yikesanotherbooboo Sun 21-Jan-18 15:31:37

I do not expect anyone to help themselves from the fridge. You could write meal plan on notice board including eg porridge for breakfast, beans or sardines or egg ( 2) for lunch; be quite specific. He can buy anything out with the plan for himself.
As far as gaming etc in sitting room , that is just inconsiderate , he is living as part of the family so has to fit in... no need for confrontation. He is still young and probably thoughtless as a result.

NC4now Sun 21-Jan-18 15:34:45

Either charge him board or make him buy his own food. You do him no favours letting him live for free.

MrsJayy Sun 21-Jan-18 15:43:36

You are not joking are you ? You are allowing your son to act like a snow flake does he have a Tv in his room if not he needs to buy 1 and his playstation can go in there with the food he is being a greedy shite and again you are letting him. You need to say oiy who ate all the cheese oh it was you son well you need to buy more . Why are you and his dad allowing him to rule the roost?

carbuckety Sun 21-Jan-18 22:17:10

Things have been incredibly tense and chaotic because my daughter has been in hospital for almost 3 months having intensive chemotherapy and I've been with her. He's been holding the fort at Home when DH visits/ stays over. Also son has dropped out of university with MH issues and I don't want to get this blown up by going in heavy handed. Now we are back pretty much full time I will meal plan and put it in fridge ( I always used to but life took over) and may suggest he plans a family meal on his day off and shops for that. He is thoughtless I think, not malicious! And he has a TV in his room but likes the big room better. I will start coming in the sitting room more I think. It must sound like I'm spineless but it's been a shitty time and I am already exhausted!

mumeeee Mon 22-Jan-18 10:10:43

DD3 is on a minum wage casual job ( events company so only works when there are shifts availableand also gets some universal credit. But she still pays us £100 a month rent.
She does watch television.and play on the Wii in the living room but she doesn't take take it over.
The rules for her are the same for us. Respect each other and don't just eat everything out of the fridge without checking with me first or if there is stuff available for lunch tell me if its getting low.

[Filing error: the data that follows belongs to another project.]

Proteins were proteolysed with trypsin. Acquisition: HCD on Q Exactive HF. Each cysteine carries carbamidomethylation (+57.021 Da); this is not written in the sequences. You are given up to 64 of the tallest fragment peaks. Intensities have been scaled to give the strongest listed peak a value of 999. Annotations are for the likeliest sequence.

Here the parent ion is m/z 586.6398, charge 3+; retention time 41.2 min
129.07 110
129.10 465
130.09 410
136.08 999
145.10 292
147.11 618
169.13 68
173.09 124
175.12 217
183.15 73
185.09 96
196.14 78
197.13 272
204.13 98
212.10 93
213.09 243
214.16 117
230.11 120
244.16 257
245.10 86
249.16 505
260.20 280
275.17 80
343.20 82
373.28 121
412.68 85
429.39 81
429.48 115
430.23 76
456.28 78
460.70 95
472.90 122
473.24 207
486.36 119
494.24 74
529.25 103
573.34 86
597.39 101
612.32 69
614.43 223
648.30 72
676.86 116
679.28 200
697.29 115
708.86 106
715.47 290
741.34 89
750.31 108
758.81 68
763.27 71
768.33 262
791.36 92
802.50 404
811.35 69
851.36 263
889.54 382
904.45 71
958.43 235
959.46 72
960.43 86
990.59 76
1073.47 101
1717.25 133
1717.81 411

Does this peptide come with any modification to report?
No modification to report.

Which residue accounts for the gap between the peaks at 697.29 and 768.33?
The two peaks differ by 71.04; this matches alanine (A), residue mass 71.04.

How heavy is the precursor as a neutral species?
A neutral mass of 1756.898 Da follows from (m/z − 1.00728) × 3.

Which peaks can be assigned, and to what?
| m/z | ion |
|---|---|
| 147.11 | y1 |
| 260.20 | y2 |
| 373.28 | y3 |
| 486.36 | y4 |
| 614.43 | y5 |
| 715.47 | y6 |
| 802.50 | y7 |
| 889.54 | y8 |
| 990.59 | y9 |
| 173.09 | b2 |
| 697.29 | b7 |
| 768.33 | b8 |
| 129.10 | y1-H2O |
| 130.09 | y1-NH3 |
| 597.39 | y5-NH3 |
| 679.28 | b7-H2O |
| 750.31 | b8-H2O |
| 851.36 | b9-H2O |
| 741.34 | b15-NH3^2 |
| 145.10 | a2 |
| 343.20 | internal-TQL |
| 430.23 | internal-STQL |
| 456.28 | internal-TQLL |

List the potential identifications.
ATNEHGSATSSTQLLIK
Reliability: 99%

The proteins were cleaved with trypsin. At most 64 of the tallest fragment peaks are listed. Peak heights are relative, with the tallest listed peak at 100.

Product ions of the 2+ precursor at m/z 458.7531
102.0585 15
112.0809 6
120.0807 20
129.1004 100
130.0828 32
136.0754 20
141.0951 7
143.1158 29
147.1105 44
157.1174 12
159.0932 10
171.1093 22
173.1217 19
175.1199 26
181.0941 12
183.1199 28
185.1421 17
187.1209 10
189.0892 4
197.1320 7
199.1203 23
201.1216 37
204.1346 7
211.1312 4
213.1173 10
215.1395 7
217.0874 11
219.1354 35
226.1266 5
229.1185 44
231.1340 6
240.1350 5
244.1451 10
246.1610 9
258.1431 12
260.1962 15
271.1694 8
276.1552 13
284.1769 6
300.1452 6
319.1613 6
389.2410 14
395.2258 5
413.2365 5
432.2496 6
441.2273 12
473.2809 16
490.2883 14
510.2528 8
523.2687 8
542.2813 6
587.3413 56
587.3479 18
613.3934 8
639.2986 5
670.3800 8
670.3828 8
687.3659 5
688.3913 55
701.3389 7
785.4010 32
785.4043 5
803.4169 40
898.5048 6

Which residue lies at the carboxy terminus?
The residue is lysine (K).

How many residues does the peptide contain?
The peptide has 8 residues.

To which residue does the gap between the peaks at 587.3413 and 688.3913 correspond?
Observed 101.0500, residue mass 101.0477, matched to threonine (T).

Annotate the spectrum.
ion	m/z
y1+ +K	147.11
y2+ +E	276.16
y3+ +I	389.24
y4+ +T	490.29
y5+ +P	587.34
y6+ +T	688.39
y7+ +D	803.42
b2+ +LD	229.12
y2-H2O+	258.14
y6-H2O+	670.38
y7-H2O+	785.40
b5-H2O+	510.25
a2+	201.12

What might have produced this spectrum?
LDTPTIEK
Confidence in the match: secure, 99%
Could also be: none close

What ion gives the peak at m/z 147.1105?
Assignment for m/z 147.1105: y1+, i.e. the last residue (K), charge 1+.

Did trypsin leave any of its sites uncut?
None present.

Your DS should be paying you some rent or at least buying his

madein1995 Fri 02-Feb-18 13:42:35

I'm a young adult living at home (23) and I think it can be tricky. I personally don't pay rent - but that's because I work on a 'flexi' contract where my hours range from 10 to 35 a week so it's not regular. I do though pay for any food I want outside parents normal shop (so expensive cheese, a bottle of wine, chocolate, crisps, fruit - stuff they wouldn't buy themselves). I also treat them to presents. It's difficult because our standards differ - moving back home from uni is hard as it's like taking a step backwards. I'm saving up and have been offered a better paid job starting in May so will pay rent then, and hope to move out soon afterwards.

I think with the netflix idea - could he watch it on his laptop? With PlayStation it should be like it usually is in a family home - he can play it but if someone wants to watch something at say 6 o clock, then he lets them, it's only fair. With food it might be easier to ask for some money towards it - or explain that if he continues using up meal ingredients etc you'll have to start charging him, tell him to be sensible. Suggest that anything he uses far too much of (cheese) or wants outside normal shop, he buys himself

Dancinggoat Fri 02-Feb-18 16:50:35

Split the fridge and freezer. These shelves have food on them for meals so you can't eat anything from them.
These shelves are snacks. You can eat anything from this shelf whenever you want. If you want extra you'll have to buy that yourself.
Do the same with a cupboard shelf. This is a snack shelf / cupboard. Don't eat anything from other cupboards as they are to cook meals.

Xbox in bedroom. He can get netficks through Xbox so can watch something in his room to leave tv for the family. You're making more areas to live that way. Even invest in a tv for his room if he hasn't got one to help keep harmony.